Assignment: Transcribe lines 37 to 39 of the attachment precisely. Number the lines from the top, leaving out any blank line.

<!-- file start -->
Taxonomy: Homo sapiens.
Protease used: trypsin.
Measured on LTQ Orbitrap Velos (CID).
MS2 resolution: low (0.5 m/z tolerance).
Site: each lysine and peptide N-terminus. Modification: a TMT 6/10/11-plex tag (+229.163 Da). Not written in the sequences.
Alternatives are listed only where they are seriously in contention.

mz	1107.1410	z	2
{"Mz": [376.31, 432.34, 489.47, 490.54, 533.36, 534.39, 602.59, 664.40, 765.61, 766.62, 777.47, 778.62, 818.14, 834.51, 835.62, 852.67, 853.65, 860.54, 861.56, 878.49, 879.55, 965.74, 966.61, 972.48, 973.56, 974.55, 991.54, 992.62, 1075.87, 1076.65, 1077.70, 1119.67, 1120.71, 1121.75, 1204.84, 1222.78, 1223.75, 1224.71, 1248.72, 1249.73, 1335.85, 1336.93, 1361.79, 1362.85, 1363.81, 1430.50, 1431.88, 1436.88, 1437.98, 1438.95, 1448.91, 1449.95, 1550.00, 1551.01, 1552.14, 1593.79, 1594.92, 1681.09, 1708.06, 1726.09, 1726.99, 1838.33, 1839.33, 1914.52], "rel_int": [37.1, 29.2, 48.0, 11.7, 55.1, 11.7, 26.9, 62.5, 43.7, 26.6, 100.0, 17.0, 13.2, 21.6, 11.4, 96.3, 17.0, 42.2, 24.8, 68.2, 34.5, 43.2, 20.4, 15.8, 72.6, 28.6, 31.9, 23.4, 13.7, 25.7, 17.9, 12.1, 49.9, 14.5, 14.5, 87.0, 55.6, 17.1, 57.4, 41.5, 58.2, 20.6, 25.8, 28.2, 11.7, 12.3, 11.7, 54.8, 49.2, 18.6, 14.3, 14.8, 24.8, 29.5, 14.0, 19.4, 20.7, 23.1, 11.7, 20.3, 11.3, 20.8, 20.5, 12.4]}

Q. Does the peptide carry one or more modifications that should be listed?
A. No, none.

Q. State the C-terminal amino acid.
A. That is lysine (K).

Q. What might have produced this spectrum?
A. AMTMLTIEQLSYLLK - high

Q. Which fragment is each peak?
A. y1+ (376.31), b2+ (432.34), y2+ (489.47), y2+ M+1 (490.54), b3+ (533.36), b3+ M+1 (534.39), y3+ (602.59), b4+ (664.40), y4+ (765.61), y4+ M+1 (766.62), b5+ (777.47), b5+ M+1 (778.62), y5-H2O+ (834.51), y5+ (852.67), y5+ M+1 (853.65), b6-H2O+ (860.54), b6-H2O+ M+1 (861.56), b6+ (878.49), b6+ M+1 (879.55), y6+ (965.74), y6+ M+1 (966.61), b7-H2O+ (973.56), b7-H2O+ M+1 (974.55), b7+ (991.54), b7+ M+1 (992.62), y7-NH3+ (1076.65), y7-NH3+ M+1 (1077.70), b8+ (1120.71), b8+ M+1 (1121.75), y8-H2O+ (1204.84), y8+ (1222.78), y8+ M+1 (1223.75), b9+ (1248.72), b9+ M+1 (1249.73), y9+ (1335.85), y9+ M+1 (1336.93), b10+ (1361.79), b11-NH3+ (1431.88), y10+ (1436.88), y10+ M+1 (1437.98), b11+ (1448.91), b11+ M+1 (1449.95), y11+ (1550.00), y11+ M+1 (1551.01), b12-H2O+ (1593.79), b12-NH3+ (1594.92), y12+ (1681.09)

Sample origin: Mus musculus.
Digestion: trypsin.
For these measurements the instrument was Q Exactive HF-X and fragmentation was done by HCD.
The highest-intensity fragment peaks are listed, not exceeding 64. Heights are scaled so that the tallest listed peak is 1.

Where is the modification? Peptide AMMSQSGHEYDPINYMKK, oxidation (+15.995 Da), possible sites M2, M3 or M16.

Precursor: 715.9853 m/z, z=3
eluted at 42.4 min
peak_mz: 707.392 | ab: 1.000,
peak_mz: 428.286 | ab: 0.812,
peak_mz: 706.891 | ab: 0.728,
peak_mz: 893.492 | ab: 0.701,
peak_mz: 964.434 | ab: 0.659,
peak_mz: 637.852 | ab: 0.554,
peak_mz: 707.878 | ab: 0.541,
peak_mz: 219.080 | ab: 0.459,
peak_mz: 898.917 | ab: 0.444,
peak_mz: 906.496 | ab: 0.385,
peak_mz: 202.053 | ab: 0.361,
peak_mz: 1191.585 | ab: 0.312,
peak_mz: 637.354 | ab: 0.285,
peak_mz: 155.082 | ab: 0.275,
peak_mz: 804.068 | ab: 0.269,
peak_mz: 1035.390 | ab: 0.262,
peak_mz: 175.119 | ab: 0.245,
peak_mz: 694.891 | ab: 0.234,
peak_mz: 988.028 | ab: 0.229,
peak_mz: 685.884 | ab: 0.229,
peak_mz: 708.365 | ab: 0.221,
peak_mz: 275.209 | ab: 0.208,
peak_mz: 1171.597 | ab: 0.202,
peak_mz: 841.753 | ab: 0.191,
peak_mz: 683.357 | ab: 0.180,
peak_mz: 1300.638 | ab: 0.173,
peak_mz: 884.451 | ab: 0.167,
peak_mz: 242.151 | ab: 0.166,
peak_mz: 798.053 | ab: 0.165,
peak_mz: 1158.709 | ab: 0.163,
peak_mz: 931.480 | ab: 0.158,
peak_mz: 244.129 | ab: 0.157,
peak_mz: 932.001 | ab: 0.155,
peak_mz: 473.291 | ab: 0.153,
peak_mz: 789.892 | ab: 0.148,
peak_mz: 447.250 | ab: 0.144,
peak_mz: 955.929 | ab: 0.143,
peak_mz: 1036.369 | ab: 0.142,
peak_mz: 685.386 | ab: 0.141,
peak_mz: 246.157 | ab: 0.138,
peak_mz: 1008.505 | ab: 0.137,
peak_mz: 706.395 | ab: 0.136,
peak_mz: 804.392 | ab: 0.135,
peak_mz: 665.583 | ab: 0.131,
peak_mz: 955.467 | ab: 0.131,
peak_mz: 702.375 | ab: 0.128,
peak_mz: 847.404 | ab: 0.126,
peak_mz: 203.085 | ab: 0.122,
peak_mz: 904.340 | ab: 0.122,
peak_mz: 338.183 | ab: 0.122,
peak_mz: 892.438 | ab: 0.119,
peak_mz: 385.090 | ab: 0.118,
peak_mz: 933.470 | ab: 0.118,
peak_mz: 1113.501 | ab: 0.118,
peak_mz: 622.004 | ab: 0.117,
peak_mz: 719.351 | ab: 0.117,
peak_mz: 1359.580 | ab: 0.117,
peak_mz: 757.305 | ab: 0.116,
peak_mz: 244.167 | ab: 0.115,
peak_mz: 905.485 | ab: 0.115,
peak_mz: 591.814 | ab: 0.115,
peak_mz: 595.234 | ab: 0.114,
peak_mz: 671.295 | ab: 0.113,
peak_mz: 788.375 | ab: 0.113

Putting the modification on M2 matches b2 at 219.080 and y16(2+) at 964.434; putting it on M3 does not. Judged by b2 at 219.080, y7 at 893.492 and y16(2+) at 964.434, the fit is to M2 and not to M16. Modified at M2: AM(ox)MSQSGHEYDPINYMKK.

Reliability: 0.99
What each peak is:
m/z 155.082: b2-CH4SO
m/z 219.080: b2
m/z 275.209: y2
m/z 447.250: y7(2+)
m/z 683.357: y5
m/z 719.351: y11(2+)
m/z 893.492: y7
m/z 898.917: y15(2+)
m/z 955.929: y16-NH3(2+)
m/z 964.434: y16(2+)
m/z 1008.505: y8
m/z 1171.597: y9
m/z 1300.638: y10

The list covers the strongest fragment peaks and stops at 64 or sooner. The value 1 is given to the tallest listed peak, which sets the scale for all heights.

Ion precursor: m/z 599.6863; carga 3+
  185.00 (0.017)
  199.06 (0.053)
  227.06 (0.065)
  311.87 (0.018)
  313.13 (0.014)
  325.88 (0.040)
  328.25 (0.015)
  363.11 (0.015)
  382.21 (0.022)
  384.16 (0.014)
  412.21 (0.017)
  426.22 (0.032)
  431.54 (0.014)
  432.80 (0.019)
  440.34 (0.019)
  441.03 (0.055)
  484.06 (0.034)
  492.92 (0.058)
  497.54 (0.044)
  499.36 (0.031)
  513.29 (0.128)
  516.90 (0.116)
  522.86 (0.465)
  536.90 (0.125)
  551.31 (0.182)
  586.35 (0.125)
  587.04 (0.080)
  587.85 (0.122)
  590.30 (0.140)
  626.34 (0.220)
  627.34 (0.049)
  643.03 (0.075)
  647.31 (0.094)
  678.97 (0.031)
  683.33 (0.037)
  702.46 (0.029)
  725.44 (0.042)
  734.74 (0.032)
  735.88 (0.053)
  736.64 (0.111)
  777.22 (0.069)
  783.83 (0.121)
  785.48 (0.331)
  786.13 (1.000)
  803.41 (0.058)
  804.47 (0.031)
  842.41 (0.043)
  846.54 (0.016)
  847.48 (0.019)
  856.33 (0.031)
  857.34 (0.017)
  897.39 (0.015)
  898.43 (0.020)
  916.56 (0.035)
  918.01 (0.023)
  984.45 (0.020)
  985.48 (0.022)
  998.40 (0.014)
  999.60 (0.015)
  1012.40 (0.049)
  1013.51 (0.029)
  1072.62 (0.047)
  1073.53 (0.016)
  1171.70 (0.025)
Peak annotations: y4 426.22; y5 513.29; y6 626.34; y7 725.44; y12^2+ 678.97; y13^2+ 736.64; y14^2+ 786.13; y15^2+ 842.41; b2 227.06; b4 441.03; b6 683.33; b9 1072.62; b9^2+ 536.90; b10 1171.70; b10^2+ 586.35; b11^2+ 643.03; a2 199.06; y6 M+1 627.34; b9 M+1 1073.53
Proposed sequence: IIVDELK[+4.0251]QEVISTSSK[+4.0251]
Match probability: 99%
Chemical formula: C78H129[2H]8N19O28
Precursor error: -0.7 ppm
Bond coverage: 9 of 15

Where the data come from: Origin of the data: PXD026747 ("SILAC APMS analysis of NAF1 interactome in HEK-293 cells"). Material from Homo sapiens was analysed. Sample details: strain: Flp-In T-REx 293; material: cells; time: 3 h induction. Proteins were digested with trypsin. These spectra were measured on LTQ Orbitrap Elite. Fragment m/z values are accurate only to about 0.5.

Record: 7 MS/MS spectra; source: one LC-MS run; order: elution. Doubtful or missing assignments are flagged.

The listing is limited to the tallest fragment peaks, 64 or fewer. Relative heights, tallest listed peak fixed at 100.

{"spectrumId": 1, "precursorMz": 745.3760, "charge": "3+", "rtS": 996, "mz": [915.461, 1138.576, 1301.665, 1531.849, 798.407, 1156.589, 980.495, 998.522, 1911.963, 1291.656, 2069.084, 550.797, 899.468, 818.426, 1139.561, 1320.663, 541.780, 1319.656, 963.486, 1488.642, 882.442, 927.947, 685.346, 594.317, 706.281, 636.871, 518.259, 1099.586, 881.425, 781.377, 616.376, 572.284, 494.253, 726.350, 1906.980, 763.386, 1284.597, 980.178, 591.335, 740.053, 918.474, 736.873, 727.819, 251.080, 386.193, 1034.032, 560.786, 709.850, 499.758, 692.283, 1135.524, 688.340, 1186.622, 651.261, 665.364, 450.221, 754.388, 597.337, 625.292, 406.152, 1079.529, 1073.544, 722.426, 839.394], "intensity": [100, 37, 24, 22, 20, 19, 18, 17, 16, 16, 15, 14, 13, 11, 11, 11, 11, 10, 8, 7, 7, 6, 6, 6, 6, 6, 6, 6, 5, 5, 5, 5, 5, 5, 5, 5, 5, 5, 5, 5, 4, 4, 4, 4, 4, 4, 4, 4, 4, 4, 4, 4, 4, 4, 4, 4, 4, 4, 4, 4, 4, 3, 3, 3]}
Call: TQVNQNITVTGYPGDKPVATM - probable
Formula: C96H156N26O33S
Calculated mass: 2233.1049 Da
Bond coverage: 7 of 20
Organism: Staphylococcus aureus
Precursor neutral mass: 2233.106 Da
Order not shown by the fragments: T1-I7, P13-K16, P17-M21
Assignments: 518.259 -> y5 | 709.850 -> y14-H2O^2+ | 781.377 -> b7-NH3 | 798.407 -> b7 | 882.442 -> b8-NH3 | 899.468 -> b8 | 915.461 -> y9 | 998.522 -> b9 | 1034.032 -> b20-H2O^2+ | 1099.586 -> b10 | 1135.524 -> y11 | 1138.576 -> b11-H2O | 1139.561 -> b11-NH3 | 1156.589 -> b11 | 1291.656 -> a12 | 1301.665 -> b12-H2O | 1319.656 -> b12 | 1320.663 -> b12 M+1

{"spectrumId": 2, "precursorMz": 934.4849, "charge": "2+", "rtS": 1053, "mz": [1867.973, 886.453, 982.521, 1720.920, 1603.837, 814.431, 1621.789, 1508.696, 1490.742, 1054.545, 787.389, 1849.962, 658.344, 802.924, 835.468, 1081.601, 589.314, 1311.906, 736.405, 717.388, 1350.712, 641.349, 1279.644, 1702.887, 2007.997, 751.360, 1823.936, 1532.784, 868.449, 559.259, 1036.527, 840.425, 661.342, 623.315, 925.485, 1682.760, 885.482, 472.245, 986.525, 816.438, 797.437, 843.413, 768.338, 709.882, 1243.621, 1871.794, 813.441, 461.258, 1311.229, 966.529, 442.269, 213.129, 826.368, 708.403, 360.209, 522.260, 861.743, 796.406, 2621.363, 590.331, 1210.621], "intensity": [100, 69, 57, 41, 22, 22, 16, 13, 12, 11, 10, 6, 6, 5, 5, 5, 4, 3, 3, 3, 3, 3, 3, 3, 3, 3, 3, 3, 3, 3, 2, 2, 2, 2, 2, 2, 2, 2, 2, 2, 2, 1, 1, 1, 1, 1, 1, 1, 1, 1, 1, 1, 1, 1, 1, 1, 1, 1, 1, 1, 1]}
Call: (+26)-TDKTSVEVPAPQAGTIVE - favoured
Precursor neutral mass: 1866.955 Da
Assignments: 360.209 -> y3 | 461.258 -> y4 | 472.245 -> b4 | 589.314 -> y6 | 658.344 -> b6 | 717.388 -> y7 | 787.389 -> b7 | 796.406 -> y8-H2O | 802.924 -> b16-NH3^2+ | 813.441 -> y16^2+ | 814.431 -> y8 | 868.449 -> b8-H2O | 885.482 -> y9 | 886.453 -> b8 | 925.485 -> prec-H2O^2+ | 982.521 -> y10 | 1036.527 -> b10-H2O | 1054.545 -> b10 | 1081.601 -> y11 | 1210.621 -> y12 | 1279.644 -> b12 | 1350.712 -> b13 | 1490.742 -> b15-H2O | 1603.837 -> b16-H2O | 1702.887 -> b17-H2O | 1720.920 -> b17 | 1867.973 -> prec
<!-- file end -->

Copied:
peak_mz: 155.082 | ab: 0.275,
peak_mz: 804.068 | ab: 0.269,
peak_mz: 1035.390 | ab: 0.262,